Markets like Ohio, Michigan, and New Hampshire may not rank the highest, but their older housing stock, high percentage of homes heated by oil or natural gas, and relatively favorable electricity pricing may make them good candidates for electrification projects that will optimize emissions and energy bill reductions.

The takeaway here isn’t that only markets with high decarbonization potential should be invested in, but rather that we can start identifying the states where homeowners have the greatest incentive and opportunity to decarbonize their homes and craft local strategies that best reflect the opportunities at hand.

We’re excited about the potential this type of top-down view can provide to those constructing decarbonization and community engagement programs. In order to achieve the significant and lasting change required, we need to devise clear action plans. At Homegrown, we believe that the challenge is substantial, but so are the opportunities for meaningful impact for communities.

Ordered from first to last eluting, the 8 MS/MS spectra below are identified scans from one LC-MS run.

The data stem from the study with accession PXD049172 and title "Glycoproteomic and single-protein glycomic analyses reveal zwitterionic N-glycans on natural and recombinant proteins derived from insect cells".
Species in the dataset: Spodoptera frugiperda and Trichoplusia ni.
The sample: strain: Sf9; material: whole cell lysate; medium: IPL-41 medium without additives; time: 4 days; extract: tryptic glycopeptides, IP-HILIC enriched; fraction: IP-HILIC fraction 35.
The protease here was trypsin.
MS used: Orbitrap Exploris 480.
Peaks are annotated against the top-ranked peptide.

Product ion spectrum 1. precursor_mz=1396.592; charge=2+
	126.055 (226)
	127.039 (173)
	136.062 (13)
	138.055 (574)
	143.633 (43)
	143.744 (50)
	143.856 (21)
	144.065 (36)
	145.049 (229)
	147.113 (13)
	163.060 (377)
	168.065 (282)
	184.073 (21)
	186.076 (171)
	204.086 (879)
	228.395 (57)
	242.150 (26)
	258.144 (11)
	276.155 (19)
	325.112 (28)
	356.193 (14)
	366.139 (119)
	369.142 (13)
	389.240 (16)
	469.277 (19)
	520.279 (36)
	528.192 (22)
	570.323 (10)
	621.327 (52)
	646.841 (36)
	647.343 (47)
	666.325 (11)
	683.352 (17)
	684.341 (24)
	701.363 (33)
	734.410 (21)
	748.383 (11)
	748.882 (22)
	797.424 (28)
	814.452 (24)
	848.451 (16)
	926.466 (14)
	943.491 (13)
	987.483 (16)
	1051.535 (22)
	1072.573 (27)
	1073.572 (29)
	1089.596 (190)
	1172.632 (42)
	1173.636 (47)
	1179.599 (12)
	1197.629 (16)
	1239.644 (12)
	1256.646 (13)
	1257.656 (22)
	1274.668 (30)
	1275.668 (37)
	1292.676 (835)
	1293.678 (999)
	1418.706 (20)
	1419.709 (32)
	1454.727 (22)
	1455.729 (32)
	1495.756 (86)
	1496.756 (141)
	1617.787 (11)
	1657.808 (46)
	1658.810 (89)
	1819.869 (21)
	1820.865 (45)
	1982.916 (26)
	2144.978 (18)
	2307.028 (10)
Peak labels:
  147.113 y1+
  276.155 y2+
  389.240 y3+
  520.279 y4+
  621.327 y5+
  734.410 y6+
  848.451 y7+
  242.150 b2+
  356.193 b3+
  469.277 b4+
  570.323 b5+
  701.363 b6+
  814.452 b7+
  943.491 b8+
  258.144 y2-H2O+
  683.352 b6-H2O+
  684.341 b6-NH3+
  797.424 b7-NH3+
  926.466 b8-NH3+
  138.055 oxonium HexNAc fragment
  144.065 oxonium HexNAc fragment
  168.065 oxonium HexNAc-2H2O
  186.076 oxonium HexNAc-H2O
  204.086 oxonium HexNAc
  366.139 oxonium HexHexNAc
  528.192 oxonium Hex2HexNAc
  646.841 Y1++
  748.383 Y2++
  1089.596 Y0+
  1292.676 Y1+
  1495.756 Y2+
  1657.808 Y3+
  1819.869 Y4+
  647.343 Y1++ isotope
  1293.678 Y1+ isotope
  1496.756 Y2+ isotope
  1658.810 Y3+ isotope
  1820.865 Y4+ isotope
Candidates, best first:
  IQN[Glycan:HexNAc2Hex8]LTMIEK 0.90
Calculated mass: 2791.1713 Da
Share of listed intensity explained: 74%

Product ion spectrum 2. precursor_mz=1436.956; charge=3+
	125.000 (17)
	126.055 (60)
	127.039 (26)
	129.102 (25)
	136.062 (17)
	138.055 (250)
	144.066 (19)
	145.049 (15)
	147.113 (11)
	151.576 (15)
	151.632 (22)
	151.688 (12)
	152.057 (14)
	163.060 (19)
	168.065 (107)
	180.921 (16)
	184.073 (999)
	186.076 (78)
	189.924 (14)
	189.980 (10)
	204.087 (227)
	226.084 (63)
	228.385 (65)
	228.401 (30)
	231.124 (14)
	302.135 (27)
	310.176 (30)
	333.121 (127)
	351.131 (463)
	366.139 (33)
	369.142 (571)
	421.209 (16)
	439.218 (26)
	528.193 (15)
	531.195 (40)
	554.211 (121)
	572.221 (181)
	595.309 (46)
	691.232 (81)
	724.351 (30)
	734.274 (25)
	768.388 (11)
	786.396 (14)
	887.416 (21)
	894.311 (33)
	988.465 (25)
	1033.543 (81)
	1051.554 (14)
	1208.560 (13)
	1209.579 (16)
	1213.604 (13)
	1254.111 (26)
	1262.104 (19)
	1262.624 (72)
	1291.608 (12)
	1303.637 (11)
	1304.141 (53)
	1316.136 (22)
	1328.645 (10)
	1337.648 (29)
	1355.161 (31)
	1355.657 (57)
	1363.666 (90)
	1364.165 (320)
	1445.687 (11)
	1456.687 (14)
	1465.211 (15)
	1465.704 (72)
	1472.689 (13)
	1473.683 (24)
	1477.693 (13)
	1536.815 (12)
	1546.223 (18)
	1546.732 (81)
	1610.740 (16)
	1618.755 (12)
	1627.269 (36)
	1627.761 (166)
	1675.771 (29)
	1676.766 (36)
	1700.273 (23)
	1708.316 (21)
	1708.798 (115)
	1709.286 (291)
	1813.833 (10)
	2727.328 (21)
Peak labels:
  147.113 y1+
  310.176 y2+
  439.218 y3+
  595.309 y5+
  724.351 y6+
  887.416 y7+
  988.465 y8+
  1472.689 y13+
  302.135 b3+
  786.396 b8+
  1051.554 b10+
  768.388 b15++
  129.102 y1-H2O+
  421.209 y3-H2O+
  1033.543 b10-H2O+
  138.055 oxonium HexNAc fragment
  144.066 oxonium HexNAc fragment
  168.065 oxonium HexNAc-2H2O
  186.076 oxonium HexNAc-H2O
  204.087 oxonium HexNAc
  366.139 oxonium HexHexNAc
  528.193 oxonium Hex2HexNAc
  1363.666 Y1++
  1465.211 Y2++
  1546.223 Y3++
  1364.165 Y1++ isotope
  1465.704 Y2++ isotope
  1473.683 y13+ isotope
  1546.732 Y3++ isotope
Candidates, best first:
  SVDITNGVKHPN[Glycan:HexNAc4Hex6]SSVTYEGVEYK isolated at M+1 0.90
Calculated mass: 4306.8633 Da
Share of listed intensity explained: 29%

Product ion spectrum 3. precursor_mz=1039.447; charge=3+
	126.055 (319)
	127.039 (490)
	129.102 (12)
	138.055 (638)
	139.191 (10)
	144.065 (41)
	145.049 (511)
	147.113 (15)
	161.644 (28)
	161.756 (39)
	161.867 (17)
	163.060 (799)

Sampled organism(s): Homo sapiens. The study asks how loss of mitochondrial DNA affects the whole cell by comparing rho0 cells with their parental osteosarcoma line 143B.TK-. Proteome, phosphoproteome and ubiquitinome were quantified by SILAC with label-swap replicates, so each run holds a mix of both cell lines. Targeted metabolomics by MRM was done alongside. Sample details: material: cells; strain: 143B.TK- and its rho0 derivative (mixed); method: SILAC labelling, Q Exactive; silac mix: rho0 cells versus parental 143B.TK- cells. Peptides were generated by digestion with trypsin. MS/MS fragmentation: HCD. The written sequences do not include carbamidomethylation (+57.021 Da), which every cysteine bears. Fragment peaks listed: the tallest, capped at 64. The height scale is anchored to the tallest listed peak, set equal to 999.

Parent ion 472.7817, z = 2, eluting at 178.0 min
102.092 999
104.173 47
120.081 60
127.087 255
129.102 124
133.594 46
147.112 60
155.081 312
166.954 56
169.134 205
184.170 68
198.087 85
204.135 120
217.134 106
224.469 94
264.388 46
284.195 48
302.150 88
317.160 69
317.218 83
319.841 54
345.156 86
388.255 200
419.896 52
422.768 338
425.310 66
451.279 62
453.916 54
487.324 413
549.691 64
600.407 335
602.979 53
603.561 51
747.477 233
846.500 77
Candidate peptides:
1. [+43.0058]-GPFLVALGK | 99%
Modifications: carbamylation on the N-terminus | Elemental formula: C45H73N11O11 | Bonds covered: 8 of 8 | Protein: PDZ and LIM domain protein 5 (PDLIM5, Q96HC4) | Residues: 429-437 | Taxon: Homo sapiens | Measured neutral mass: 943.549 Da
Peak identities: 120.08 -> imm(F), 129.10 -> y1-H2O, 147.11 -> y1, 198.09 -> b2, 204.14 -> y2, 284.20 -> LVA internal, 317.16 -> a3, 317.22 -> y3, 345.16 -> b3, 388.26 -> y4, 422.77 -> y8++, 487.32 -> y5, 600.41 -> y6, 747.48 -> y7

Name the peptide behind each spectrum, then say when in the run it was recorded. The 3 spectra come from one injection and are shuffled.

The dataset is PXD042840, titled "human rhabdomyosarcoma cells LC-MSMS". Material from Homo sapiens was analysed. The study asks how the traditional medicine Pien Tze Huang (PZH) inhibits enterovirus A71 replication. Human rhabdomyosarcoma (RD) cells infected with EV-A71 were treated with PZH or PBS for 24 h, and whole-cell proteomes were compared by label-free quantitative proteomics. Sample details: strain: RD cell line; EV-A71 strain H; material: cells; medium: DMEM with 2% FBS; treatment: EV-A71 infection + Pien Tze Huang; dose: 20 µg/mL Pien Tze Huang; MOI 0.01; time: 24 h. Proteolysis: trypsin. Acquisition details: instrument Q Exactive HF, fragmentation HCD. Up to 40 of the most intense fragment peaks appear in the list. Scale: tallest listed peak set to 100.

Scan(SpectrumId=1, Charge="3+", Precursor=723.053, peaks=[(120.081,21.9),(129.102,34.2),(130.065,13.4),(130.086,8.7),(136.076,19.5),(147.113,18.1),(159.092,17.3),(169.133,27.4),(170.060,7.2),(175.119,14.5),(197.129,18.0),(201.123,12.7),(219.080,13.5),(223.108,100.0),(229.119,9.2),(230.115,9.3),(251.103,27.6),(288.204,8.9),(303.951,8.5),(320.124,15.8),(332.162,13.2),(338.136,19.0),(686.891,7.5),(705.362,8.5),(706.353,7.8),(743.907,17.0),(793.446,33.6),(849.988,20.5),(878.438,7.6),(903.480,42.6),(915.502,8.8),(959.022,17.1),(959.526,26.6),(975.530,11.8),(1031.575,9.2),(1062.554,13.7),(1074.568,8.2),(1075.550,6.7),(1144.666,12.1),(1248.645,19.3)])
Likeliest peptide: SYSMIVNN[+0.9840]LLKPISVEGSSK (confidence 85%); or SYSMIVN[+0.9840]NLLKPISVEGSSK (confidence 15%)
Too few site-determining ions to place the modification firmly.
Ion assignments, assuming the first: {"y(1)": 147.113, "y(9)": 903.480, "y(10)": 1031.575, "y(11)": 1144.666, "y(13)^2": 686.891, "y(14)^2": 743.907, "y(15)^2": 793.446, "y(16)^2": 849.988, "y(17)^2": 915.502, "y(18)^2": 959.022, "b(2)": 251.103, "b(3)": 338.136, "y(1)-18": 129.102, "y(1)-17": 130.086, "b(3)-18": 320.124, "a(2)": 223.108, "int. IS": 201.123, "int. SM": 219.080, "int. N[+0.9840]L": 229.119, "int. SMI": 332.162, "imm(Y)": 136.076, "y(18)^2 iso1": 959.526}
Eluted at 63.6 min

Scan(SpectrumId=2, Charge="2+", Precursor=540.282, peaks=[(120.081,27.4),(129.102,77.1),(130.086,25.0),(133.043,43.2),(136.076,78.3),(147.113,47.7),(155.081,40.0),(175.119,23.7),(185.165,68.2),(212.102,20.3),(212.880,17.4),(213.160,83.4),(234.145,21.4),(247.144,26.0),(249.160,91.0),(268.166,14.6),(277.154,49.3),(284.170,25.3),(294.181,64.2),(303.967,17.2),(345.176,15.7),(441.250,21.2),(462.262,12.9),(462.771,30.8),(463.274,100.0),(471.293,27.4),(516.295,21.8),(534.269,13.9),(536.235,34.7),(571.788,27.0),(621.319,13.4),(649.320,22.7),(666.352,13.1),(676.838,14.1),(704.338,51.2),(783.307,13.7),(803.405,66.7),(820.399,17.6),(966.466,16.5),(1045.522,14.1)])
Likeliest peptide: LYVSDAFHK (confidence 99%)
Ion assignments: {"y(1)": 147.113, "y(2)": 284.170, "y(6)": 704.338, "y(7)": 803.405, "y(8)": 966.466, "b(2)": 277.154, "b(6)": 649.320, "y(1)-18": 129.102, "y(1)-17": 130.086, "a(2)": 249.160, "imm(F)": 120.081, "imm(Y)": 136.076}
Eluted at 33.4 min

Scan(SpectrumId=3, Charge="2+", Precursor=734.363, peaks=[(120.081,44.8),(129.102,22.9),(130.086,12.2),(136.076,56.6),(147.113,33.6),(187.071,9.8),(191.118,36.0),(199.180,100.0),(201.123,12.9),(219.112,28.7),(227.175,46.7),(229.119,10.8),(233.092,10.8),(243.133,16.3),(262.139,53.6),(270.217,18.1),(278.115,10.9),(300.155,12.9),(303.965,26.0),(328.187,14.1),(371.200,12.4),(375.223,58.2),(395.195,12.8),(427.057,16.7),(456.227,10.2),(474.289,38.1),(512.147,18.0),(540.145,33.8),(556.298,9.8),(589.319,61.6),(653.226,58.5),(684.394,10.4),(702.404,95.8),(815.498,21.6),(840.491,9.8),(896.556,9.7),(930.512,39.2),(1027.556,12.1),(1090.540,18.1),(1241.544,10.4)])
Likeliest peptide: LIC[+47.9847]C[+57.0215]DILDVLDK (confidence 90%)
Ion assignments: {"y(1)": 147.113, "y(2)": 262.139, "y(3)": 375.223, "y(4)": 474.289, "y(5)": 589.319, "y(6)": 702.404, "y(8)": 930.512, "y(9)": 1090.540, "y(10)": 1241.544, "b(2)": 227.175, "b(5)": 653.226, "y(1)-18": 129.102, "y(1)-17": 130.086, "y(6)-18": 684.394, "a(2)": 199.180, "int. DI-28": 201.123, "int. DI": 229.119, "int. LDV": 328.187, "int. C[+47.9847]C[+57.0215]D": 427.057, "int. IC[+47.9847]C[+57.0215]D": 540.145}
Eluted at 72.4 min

How Homegrown can help

At Homegrown, we partner with Single-family rental landlords, mortgage lenders, and short-term rental platforms to provide the essential data and tooling to benchmark and track emissions of their home portfolios alongside a suite of tools designed to optimize their portfolio and unlock financial incentives.

Specifically, we partner to: 

  • Benchmark and track carbon emissions at the asset and portfolio level

  • Identify highest ROI and emissions reduction for home energy upgrades

  • understand physical climate risk and track cost to maintain against climate forecasts

  • Educate renters and homeowners about their energy bill savings and how to operate new energy-efficient technologies

  • Accelerate access to sustainable financing for energy-efficient portfolios


Sources: This article includes information sourced from and published by the EPA, Department of Energy, EIA RECS, US Census Bureau, PNAS.